Have you ever been hit in the liver? I’m not sure how to explain the sensation of pain involved. It immediately shuts your body down, turning the most violent person into a pacifist in a matter of seconds. It’s designed to crumble a giant. Well, there is a man among the MMA ranks that has paved his path with this pinpoint attack — a man that has fought and clawed his way to the top, but now knocks out his opponents with charm, class and an award-winning smile. This man is an immigrant. He’s an American citizen, father and a husband. This man is Bas Rutten, also known as “El Guapo.”
When I got the call that we had an interview with Bas Rutten, I couldn’t help smiling. As a life-long fight fan, I have watched him in legendary bouts with pipe hitters like Masakatsu Funaki, Kevin Randleman, and the Shamrock brothers. He was lethal on his feet and would snap your limbs on the ground. He comes from the era when rounds lasted 20 minutes and sheer will and determination would make you the victor. The era when hand-to-hand fighting was considered too taboo for mainstream television. The days when you actually had to be a tough guy alongside being a professional athlete.
I didn’t want to make this a cookie-cutter interview. I needed a leg up on all the big boys who have sat down with him in the past. So I figured the best way to start a day with a UFC legend would be to hit the range to see if he can handle a weapon.
As soon as Bas got off the plane, we drove to one of Phoenix’s top indoor gun ranges. C2 Tactical has hosted us before and they know that not all celebs are comfortable around firearms. They set us up with the VIP range and were ready to provide any instruction Mr. Rutten needed. I laid out some custom Glocks from SSVI, a Law Enforcement carbine from Modern Outfitters and a legacy Soviet AK47 in the hope that he had used at least one of these weapons in the past. “So, have you ever shot before?” I asked.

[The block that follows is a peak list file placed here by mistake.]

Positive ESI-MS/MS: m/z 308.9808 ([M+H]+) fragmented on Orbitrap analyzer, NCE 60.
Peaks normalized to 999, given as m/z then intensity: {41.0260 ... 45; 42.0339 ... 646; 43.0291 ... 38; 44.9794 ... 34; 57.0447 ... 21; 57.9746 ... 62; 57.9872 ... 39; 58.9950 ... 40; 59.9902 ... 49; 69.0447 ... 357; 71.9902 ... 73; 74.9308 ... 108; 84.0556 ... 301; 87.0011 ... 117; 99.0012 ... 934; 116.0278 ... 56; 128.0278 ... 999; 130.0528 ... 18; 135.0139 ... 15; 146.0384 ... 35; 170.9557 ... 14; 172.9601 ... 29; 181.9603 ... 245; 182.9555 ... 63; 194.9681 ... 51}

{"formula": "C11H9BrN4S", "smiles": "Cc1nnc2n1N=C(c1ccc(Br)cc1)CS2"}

Bas replied in a thick Dutch accent, “Yeah, the SEAL Team guys took me out once to shoot. I will do my best.” He loads one of the pistols, press checks it and throws a five-round group the size of a half dollar downrange. I looked at my wide-eyed assistant editor and thought, “Damn! Is this guy good at everything?”
We continue to blast for the next hour until the ammo ran dry. Normally in the past, most guests will just shoot the guns provided and that’s it. But every time I would look back, I would see Bas loading magazines and sweeping up brass, all while engaging with fans. The guy is a true shooter. Even though he lives in the most gun-restrictive state in America, he has fully taken advantage of his Second Amendment right. Funny thing, I used to make the joke, “If I had to fight a guy like Bas Rutten, I would just shoot him.” Well shit, there goes that plan.
Still high off the adrenaline from the range, we head to lunch. (You got to keep that energy flowing, so you have to feed the machine.) Besides, all we had left in the day was a photoshoot and a podcast, old hat to “The Handsome One.” We crack a few beers and the stories start flowing. Within minutes he has us all rolling with tales about the Japanese Yakuza, buck-naked co-stars doing somersaults down the street, and doing time in a Swedish jail (Google it!).